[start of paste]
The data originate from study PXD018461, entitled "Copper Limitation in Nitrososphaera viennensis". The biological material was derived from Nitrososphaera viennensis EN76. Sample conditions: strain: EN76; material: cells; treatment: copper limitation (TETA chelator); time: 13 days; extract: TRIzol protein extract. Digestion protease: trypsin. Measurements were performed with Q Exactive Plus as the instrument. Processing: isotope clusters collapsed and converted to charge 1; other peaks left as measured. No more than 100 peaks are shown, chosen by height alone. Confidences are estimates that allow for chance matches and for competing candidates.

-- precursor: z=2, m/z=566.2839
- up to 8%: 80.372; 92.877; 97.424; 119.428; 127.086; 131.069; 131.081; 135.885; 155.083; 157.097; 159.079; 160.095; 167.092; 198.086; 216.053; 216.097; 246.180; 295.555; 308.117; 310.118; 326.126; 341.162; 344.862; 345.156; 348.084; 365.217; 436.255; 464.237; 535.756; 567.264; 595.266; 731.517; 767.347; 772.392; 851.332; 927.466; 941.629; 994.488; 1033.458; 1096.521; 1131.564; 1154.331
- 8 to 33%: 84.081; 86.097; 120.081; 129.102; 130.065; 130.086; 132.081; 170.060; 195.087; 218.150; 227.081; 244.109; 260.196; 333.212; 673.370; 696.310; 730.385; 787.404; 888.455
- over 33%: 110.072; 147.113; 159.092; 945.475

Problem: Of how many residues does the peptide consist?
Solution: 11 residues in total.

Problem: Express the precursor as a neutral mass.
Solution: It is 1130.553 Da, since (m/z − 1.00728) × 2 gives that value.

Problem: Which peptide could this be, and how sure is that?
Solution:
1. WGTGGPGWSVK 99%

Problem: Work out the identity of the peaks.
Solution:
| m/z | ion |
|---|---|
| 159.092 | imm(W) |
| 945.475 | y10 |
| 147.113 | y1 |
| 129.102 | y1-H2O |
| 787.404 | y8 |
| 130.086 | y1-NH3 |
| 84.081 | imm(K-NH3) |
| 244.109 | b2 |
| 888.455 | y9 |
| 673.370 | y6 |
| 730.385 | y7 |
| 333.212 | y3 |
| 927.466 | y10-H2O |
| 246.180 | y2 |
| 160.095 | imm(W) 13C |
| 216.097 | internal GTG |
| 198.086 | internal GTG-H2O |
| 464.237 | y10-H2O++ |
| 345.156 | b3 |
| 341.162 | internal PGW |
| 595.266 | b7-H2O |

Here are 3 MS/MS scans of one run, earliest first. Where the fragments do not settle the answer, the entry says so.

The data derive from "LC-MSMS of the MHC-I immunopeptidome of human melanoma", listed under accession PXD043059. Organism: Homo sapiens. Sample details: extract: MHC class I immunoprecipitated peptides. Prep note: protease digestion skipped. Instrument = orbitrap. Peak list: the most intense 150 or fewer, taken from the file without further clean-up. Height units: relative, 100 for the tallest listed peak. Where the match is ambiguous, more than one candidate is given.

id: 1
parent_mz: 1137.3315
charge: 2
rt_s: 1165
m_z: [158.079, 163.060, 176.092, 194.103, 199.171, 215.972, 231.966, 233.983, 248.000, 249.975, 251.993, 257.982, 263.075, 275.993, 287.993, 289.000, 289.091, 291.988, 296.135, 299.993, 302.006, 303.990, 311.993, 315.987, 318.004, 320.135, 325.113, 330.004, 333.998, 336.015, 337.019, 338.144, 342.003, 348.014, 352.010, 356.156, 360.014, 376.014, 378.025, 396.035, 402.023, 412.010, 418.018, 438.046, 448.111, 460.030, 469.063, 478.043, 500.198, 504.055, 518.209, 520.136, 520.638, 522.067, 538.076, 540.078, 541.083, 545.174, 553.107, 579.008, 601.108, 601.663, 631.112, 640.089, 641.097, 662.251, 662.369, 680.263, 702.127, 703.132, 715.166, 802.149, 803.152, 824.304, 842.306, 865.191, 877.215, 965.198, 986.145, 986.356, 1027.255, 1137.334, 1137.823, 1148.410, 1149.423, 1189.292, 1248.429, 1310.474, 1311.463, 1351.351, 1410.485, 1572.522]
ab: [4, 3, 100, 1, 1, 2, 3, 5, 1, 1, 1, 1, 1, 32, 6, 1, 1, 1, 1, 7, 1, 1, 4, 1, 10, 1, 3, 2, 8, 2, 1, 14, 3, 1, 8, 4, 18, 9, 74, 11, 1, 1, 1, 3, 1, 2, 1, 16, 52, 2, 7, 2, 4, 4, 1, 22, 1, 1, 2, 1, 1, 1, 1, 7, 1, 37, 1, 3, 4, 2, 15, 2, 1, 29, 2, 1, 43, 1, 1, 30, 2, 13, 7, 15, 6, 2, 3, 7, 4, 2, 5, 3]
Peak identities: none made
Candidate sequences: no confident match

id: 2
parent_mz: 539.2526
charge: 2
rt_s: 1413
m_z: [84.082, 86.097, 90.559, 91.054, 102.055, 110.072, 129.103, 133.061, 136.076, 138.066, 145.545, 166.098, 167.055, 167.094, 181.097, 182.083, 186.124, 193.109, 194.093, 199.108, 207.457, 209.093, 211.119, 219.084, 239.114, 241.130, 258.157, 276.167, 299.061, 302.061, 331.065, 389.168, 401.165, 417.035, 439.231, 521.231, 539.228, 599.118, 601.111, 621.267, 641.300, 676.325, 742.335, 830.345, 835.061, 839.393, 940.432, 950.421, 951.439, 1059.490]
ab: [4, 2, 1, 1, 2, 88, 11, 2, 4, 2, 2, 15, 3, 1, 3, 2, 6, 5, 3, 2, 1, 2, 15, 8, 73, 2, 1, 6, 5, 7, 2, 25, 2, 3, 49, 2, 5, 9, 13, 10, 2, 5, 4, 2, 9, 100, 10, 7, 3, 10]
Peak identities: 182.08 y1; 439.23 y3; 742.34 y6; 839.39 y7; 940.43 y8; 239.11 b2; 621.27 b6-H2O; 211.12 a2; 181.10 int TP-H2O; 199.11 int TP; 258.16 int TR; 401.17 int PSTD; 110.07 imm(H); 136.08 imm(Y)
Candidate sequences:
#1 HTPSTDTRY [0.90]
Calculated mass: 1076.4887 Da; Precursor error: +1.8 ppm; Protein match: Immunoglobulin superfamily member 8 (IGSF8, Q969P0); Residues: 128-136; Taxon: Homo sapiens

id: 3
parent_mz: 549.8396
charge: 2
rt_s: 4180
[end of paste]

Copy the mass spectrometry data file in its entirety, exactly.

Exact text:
The data originate from study PXD018461, entitled "Copper Limitation in Nitrososphaera viennensis". The biological material was derived from Nitrososphaera viennensis EN76. Sample conditions: strain: EN76; material: cells; treatment: copper limitation (TETA chelator); time: 13 days; extract: TRIzol protein extract. Digestion protease: trypsin. Measurements were performed with Q Exactive Plus as the instrument. Processing: isotope clusters collapsed and converted to charge 1; other peaks left as measured. No more than 100 peaks are shown, chosen by height alone. Confidences are estimates that allow for chance matches and for competing candidates.

-- precursor: z=2, m/z=566.2839
- up to 8%: 80.372; 92.877; 97.424; 119.428; 127.086; 131.069; 131.081; 135.885; 155.083; 157.097; 159.079; 160.095; 167.092; 198.086; 216.053; 216.097; 246.180; 295.555; 308.117; 310.118; 326.126; 341.162; 344.862; 345.156; 348.084; 365.217; 436.255; 464.237; 535.756; 567.264; 595.266; 731.517; 767.347; 772.392; 851.332; 927.466; 941.629; 994.488; 1033.458; 1096.521; 1131.564; 1154.331
- 8 to 33%: 84.081; 86.097; 120.081; 129.102; 130.065; 130.086; 132.081; 170.060; 195.087; 218.150; 227.081; 244.109; 260.196; 333.212; 673.370; 696.310; 730.385; 787.404; 888.455
- over 33%: 110.072; 147.113; 159.092; 945.475

Problem: Of how many residues does the peptide consist?
Solution: 11 residues in total.

Problem: Express the precursor as a neutral mass.
Solution: It is 1130.553 Da, since (m/z − 1.00728) × 2 gives that value.

Problem: Which peptide could this be, and how sure is that?
Solution:
1. WGTGGPGWSVK 99%

Problem: Work out the identity of the peaks.
Solution:
| m/z | ion |
|---|---|
| 159.092 | imm(W) |
| 945.475 | y10 |
| 147.113 | y1 |
| 129.102 | y1-H2O |
| 787.404 | y8 |
| 130.086 | y1-NH3 |
| 84.081 | imm(K-NH3) |
| 244.109 | b2 |
| 888.455 | y9 |
| 673.370 | y6 |
| 730.385 | y7 |
| 333.212 | y3 |
| 927.466 | y10-H2O |
| 246.180 | y2 |
| 160.095 | imm(W) 13C |
| 216.097 | internal GTG |
| 198.086 | internal GTG-H2O |
| 464.237 | y10-H2O++ |
| 345.156 | b3 |
| 341.162 | internal PGW |
| 595.266 | b7-H2O |

Here are 3 MS/MS scans of one run, earliest first. Where the fragments do not settle the answer, the entry says so.

The data derive from "LC-MSMS of the MHC-I immunopeptidome of human melanoma", listed under accession PXD043059. Organism: Homo sapiens. Sample details: extract: MHC class I immunoprecipitated peptides. Prep note: protease digestion skipped. Instrument = orbitrap. Peak list: the most intense 150 or fewer, taken from the file without further clean-up. Height units: relative, 100 for the tallest listed peak. Where the match is ambiguous, more than one candidate is given.

id: 1
parent_mz: 1137.3315
charge: 2
rt_s: 1165
m_z: [158.079, 163.060, 176.092, 194.103, 199.171, 215.972, 231.966, 233.983, 248.000, 249.975, 251.993, 257.982, 263.075, 275.993, 287.993, 289.000, 289.091, 291.988, 296.135, 299.993, 302.006, 303.990, 311.993, 315.987, 318.004, 320.135, 325.113, 330.004, 333.998, 336.015, 337.019, 338.144, 342.003, 348.014, 352.010, 356.156, 360.014, 376.014, 378.025, 396.035, 402.023, 412.010, 418.018, 438.046, 448.111, 460.030, 469.063, 478.043, 500.198, 504.055, 518.209, 520.136, 520.638, 522.067, 538.076, 540.078, 541.083, 545.174, 553.107, 579.008, 601.108, 601.663, 631.112, 640.089, 641.097, 662.251, 662.369, 680.263, 702.127, 703.132, 715.166, 802.149, 803.152, 824.304, 842.306, 865.191, 877.215, 965.198, 986.145, 986.356, 1027.255, 1137.334, 1137.823, 1148.410, 1149.423, 1189.292, 1248.429, 1310.474, 1311.463, 1351.351, 1410.485, 1572.522]
ab: [4, 3, 100, 1, 1, 2, 3, 5, 1, 1, 1, 1, 1, 32, 6, 1, 1, 1, 1, 7, 1, 1, 4, 1, 10, 1, 3, 2, 8, 2, 1, 14, 3, 1, 8, 4, 18, 9, 74, 11, 1, 1, 1, 3, 1, 2, 1, 16, 52, 2, 7, 2, 4, 4, 1, 22, 1, 1, 2, 1, 1, 1, 1, 7, 1, 37, 1, 3, 4, 2, 15, 2, 1, 29, 2, 1, 43, 1, 1, 30, 2, 13, 7, 15, 6, 2, 3, 7, 4, 2, 5, 3]
Peak identities: none made
Candidate sequences: no confident match

id: 2
parent_mz: 539.2526
charge: 2
rt_s: 1413
m_z: [84.082, 86.097, 90.559, 91.054, 102.055, 110.072, 129.103, 133.061, 136.076, 138.066, 145.545, 166.098, 167.055, 167.094, 181.097, 182.083, 186.124, 193.109, 194.093, 199.108, 207.457, 209.093, 211.119, 219.084, 239.114, 241.130, 258.157, 276.167, 299.061, 302.061, 331.065, 389.168, 401.165, 417.035, 439.231, 521.231, 539.228, 599.118, 601.111, 621.267, 641.300, 676.325, 742.335, 830.345, 835.061, 839.393, 940.432, 950.421, 951.439, 1059.490]
ab: [4, 2, 1, 1, 2, 88, 11, 2, 4, 2, 2, 15, 3, 1, 3, 2, 6, 5, 3, 2, 1, 2, 15, 8, 73, 2, 1, 6, 5, 7, 2, 25, 2, 3, 49, 2, 5, 9, 13, 10, 2, 5, 4, 2, 9, 100, 10, 7, 3, 10]
Peak identities: 182.08 y1; 439.23 y3; 742.34 y6; 839.39 y7; 940.43 y8; 239.11 b2; 621.27 b6-H2O; 211.12 a2; 181.10 int TP-H2O; 199.11 int TP; 258.16 int TR; 401.17 int PSTD; 110.07 imm(H); 136.08 imm(Y)
Candidate sequences:
#1 HTPSTDTRY [0.90]
Calculated mass: 1076.4887 Da; Precursor error: +1.8 ppm; Protein match: Immunoglobulin superfamily member 8 (IGSF8, Q969P0); Residues: 128-136; Taxon: Homo sapiens

id: 3
parent_mz: 549.8396
charge: 2
rt_s: 4180